US President Donald Trump’s May 8 decision to directly arm the Syrian Kurdish People’s Protection Units (YPG) against the Islamic State did not surprise anyone. If anything, the United States stated what it had been doing for some time.
Since the United States began conducting airstrikes against IS in August 2014 and the US Congress passed legislation to train and equip Syrian Kurds in December 2014, the YPG and YPG-led Syrian Democratic Forces (SDF) have fought against IS with great success. Thanks to US support, the SDF has reversed the territorial gains of the extremist Sunni group and, since spring 2016, has been marching toward IS’ capital, Raqqa.
Indeed, as Al-Monitor’s Fehim Tastekin noted in May 2016, the US partnership with Syrian Kurds to liberate Raqqa from IS has been going on for quite some time. But this situation has long angered America’s erstwhile ally, Turkey. Ankara possesses the second-largest military in NATO and considers the YPG an offshoot of the Kurdistan Workers Party (PKK), which both Ankara and Washington consider a terrorist organization.
Interestingly, so far, the Turkish response to the Trump administration’s decision has been tough but reasonable, at least considering that Turkish President Recep Tayyip Erdogan had lashed out against the United States and its Western partners for “supporting terrorists in Syria” in December 2016.
Answering journalists’ questions in Ankara May 10, Turkish Foreign Minister Mevlut Cavusoglu said, “The YPG and the PKK are the same, there is no difference. Every weapon they get their hands on is a threat to Turkey.” Cavusoglu added that because Raqqa is a “99% Sunni Arab city, it would be appropriate for Arab [forces] to enter Raqqa.” Meanwhile, Turkish Defense Minister Fikri Isik called the US decision to arm the YPG “a crisis in its own right,” and claimed that the operation to liberate Raqqa would go more smoothly if the YPG were withdrawn and the Turkey-backed Free Syrian Army units took charge of defeating IS.
In fact, several Turkish columnists sympathetic to the Erdogan government have argued that the Turkish military’s April 25 airstrikes against YPG and PKK positions in northern Syria and northern Iraq deliberately aimed to undermine the US-YPG partnership and the YPG-SDF offensive against Raqqa.
Lisel Hintz, a visiting assistant professor of political science at Barnard College, Columbia University, told Al-Monitor that the US side was waiting for the Turkish referendum to be over so as not to corner Ankara. Hintz said, “The general attitude [in Washington] towards the US arming of the YPG as part of the [SDF] … was pragmatic and refreshingly unpolitical. Formalizing a policy supported by President [Barack] Obama and recommended by [Trump’s national security adviser] Lt. Gen. H. R. McMaster, who is highly respected in the military and has strong bipartisan approval, providing support to accomplished Kurdish forces is regarded as the most effective way to combat [IS] in Raqqa without risking US lives.”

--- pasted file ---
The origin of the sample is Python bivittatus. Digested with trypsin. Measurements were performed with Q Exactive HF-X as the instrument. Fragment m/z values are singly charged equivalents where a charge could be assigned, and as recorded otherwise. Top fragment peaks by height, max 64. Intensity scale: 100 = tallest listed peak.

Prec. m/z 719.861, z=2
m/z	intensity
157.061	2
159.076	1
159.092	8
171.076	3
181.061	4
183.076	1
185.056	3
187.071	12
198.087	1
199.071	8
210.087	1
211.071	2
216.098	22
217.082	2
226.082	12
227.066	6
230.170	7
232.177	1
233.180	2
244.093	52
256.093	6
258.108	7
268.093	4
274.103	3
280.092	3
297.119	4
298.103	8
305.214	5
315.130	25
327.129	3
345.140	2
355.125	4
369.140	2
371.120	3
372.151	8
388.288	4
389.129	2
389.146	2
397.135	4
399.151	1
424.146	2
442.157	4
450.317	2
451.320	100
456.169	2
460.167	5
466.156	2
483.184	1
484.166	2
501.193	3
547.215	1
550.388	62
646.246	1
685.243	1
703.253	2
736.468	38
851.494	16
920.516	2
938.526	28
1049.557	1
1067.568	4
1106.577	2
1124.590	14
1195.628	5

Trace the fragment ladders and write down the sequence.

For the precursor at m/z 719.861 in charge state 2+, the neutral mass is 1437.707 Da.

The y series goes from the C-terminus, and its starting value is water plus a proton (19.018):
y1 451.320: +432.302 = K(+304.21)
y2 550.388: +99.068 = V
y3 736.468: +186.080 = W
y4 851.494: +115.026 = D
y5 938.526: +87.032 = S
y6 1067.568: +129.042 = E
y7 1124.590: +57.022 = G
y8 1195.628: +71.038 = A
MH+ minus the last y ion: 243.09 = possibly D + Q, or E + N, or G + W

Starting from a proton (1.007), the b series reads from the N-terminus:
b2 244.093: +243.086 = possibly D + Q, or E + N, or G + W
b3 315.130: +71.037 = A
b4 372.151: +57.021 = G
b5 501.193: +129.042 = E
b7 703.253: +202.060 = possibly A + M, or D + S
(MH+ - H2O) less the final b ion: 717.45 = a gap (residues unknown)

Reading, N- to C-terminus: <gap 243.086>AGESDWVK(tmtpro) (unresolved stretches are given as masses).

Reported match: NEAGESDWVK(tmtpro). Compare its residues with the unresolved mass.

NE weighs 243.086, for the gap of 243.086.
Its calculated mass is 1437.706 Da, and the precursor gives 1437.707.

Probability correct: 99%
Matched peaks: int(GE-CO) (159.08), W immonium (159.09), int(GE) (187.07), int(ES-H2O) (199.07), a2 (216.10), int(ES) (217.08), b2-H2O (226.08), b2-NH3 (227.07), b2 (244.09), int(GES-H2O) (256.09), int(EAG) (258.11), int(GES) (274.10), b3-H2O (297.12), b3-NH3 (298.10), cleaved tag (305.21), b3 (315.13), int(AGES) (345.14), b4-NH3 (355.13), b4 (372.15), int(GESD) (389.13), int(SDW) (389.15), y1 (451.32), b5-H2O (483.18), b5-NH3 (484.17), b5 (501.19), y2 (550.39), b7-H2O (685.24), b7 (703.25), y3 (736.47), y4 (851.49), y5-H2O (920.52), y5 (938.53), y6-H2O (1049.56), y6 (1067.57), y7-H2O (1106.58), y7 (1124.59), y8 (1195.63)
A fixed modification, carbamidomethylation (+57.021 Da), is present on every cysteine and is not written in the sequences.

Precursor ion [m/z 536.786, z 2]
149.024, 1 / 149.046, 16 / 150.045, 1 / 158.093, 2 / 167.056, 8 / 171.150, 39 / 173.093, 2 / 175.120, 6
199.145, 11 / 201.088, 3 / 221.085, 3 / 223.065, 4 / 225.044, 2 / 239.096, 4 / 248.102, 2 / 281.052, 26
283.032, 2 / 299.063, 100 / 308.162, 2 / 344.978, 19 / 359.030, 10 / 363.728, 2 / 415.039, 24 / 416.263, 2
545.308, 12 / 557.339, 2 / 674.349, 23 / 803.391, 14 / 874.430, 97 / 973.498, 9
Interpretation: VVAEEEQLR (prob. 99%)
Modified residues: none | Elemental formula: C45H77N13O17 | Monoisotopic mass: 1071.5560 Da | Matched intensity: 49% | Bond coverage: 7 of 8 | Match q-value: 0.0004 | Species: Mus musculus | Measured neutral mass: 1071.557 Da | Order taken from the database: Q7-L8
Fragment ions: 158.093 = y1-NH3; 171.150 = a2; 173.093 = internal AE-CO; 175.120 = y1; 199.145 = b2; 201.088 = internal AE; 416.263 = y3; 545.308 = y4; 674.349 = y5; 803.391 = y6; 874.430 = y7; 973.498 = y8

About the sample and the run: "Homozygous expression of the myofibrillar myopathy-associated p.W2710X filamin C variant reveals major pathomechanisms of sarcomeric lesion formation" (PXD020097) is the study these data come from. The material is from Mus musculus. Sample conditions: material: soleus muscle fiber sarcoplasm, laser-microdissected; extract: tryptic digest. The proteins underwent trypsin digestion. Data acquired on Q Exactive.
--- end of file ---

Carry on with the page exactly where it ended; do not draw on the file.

Although Ankara had braced itself for the Trump administration’s announcement, that it came out while a high-level Turkish delegation was visiting Washington angered Ankara.
Hintz suggested that the timing of the announcement may have been deliberate. “The fact that the decision to do so was announced to Turkish officials including Chief of General Staff Hulusi Akar, head of national intelligence Hakan Fidan and presidential spokesman Ibrahim Kalin before they could even make their case against [the decision to directly arm the YPG] indicates that US leaders are pushing back against a Turkey that has been able to leverage its geopolitical role for its own gain in the recent past, including squeezing the EU on the refugee crisis.”
So what does the future hold for US-Turkish relations in the wake of the historic decision to arm groups that the Americans consider allies against IS and the Turks equate with IS and the PKK? As Al-Monitor’s Semih Idiz reported May 9, Erdogan’s May 16 visit to Washington, where the Turkish president will meet his American counterpart, is likely to fail. Many of the outstanding issues in US-Turkish ties will remain unresolved.
Now, the million-dollar question is whether Ankara will make any moves to weaken the YPG-SDF offensive (as it did with the April 25 airstrikes), or wait out the United States, which has a habit of prematurely withdrawing from Middle Eastern conflicts and a history of abandoning Kurds?
And will Syrian Kurds overplay their hands and demand more than their battlefield gains, such as an opening to the Mediterranean?